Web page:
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German aircraft carrier Graf Zeppelin

From Academic Kids

This page is about the aircraft carrier, for other meanings, see Graf Zeppelin (disambiguation).

Graf Zeppelin was an aircraft carrier of the Kriegsmarine, named in honor of Count Ferdinand von Zeppelin. She was Germany's only aircraft carrier during World War II. Her construction was ordered on 16 November 1935, and her keel was laid down 28 December 1936 by Deutsche Werke of Kiel. She was launched on 8 December 1938, but was never completed, never commissioned, and never saw action.

In 1935, Adolf Hitler announced that Germany would construct aircraft carriers to strengthen the Kriegsmarine. The keels of two were laid down the next year. Two years later, Grand Admiral Erich Raeder presented an ambitious shipbuilding program called the Z Plan, in which four carriers were to be built by 1945. In 1939, he revised the plan, reducing the number to be built to two.

The German Navy has always maintained a policy of not assigning a name to a ship until she is launched. The first German carrier, laid down as "Carrier A," was named Graf Zeppelin when launched in 1938. The second carrier bore only the title "Carrier B," since she was never launched. Various names, including Peter Strasser and Deutschland, were rumored, but no official decision was ever made.

A review of the Fhrer's conferences on matters dealing with the German Navy, the minutes of which were captured after the fall of the Third Reich, reveals Hitler's vacillating interest in the carriers. Marshall Hermann Gring, Commander in Chief of the Luftwaffe, was resentful of any incursion on his authority as head of the country's air power and he frustrated Raeder at every opportunity. Within his own service, Raeder found opposition in Admiral Karl Dnitz, a submariner.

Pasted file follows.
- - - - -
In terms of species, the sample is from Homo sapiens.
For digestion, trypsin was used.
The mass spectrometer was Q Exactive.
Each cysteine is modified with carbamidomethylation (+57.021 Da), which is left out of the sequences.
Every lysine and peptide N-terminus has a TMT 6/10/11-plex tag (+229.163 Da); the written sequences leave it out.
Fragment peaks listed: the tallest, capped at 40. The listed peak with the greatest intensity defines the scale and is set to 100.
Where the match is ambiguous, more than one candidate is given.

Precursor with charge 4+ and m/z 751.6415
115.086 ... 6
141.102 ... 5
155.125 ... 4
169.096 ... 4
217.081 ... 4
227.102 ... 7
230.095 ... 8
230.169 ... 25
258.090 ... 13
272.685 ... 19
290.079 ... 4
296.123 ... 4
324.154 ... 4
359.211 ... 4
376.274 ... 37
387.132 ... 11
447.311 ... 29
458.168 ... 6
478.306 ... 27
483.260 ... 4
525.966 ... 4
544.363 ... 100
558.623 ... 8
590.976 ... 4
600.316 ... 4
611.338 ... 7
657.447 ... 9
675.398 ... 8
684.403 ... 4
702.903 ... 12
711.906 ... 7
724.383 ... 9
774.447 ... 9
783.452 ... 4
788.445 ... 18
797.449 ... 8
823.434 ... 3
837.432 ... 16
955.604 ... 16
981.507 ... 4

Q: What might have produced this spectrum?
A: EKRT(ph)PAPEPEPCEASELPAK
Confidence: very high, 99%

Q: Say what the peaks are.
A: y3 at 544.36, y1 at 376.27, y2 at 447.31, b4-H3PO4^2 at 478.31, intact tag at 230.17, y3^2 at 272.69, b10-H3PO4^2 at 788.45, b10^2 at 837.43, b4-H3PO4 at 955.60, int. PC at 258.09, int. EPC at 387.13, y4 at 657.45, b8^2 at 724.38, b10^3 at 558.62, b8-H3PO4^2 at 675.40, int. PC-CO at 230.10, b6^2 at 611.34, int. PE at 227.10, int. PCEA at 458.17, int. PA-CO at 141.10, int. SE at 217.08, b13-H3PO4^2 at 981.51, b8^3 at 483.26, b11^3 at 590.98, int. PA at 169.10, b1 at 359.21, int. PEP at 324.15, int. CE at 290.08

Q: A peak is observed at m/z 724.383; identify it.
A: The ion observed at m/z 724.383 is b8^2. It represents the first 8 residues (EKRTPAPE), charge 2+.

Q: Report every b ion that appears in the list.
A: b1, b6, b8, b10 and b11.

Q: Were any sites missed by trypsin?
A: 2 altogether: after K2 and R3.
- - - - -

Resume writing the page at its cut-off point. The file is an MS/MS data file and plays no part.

By May 1941, the strain on manpower and raw materials was being felt in Germany. Raeder was still optimistic, however, and informed Hitler that Graf Zeppelin, then about 85 per cent complete, would be completed in about a year and that another year would be required for sea trials and flight training.

Though Hitler continued to assure Raeder that the carriers would be built, the Admiral's war with Gring had no truce and became increasingly bitter. Gring showed his contempt for the naval air arm by informing Hitler and Raeder that the aircraft ordered for Graf Zeppelin could not be available until the end of 1944. Gring's delaying tactics worked.

Construction on the carriers had been fitful from the start. "Carrier B" was abandoned in 1940 and broken up. Manpower and material shortages plagued the Graf Zeppelin.

Prodded by Raeder, Hitler ordered Gring to produce aircraft for the carrier and under this pressure, the air marshall offered redesigned versions of the Junkers Ju 87B and the Messerschmitt Bf 109E-3, which were at that time being phased out of the Luftwaffe first-line squadrons. Raeder was unhappy, but he had to accept them or none at all. This forced another delay in the construction of the carrier: the flight deck installations had to be changed.